Chile’s Bizarre Hand In The Desert Has A Magnificent Secret

The Chilean Atacama Desert stretches around 60 miles along the Pacific Coast and is one of the driest places on Earth.

It receives less precipitation than the polar deserts. It is in the middle of such wilderness that Chilean figurative sculptor Mario Irarrazabal created his most famous work, the Hand-in-the-Desert.

Irarrazabal always favors an openness of expression and candor in his works. His works represent and emphasize helplessness and vulnerability. Whether prone, seated, or reclining. Or standing, his sculptors are also characterized by an expression of determination.

Ever since the early beginning of the Land Art movement in the 1960s, artists around the world have installed artwork at various places in the world. They are visible against a backdrop of high mountains, desolate deserts, and deep in the seas.

Deserts, in particular, have enabled artists to give free rein to their imagination. It provided them with the natural materials, the space, and the milieu to create and exhibit new works.

Hand-In-The-Desert: A Sight More Disconcerting That The Stark Unreal Atacama Desert

Deep in the Atacama Desert, 75 kilometers south of the city of Antofagasta, an unexpected and strange sight emerges on the skyline. to his, Hand-in-the-Desert resembles the palm of a sunken giant who was buried by a massive sandstorm.

From the desert sand emerge the giant fingers and the upper part of the palm. The stark image of the sculpture stands out against the magnificent azure sky of the desert. It is referred to as Mano de Desierto in Spanish or Hand-in-the-desert. It’s that type of architecture that grabs you and never lets you go.

The desert had already inspired Irarrazabal, and he designed, built, and installed the hand-in-the-desert. The colossal sculpture represents the finger that appears to be that of a man drowning.

The material that the artist used was mainly concrete. The Hand-in-the-desert is reinforced with a metal net and steel rods that are coated with an erosion-resistant synthetic material.

Mario Irarrazabal, a Chilean by birth, decided on the Atacama Desert when he attended a sculpture workshop in Uruguay. While other artists decided on urban settings, Irarrazabal decided on the desert’s stark but beautiful background to develop his artwork.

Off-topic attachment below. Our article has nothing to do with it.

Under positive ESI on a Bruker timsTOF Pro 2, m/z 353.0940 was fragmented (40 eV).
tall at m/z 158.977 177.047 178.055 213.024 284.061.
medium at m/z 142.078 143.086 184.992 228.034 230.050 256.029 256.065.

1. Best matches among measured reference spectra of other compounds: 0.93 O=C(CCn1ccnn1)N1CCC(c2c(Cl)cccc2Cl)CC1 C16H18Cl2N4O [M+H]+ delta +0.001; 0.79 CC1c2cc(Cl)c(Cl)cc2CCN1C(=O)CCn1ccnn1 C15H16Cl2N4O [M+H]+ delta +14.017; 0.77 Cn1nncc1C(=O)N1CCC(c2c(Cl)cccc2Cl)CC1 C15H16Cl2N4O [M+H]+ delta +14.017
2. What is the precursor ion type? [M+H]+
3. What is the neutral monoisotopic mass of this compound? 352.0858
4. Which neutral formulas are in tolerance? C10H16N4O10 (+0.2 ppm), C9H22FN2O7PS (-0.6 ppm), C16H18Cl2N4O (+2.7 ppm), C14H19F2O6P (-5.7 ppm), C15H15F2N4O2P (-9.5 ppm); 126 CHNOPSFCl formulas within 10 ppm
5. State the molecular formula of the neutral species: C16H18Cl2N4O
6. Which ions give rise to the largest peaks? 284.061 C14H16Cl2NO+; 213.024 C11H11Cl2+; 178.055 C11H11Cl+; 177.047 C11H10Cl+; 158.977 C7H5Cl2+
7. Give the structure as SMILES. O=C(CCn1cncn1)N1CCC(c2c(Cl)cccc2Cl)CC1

Trained under Otto Waldermar, the German sculptor, he has constantly dwelled on the human feature. And through it, he has expressed sorrow, loneliness, helplessness, injustice, and torment.

His achievement was instantly recognized worldwide and its expressiveness was such that it was instantly referred to as the Monument to the Drowned, or The Hand (La Mano). It remains in the place it was erected though other creations have long been forgotten with time.

The Hand-in-the-desert had a worldwide impact and Irarrazabal created copies of it and placed it in other backdrops around the world, including Venice and Madrid. He also made a copy for his homeland in Chile. It stands out vividly against the golden sand, creating an eerie feeling.

The Creator Of Hand-In-The-Desert Loves To Create Tangible Objects

Irarrazabal says that he likes to create a real and tangible object that will last a lifetime. He says that he constantly dreams and thinks of making new things. He speaks of the magical and primitive force behind a good sculpture.

He looks for the magical dimension of the real, and not the esoteric. He creates an object and tries to relate it to others. He speaks of a contrast and a metaphor that both startles and suggests.

For Irarrazabal, the medium of art is the most appropriate way to express the meaning of hatred and suffering, abandonment of love, and life and death. He speaks of the open and metaphorical nature of the language of art. It opens up a world to us when we present ourselves. For him, art is something playful, loving, and free, and something that enchants us and compels us to marvel at it.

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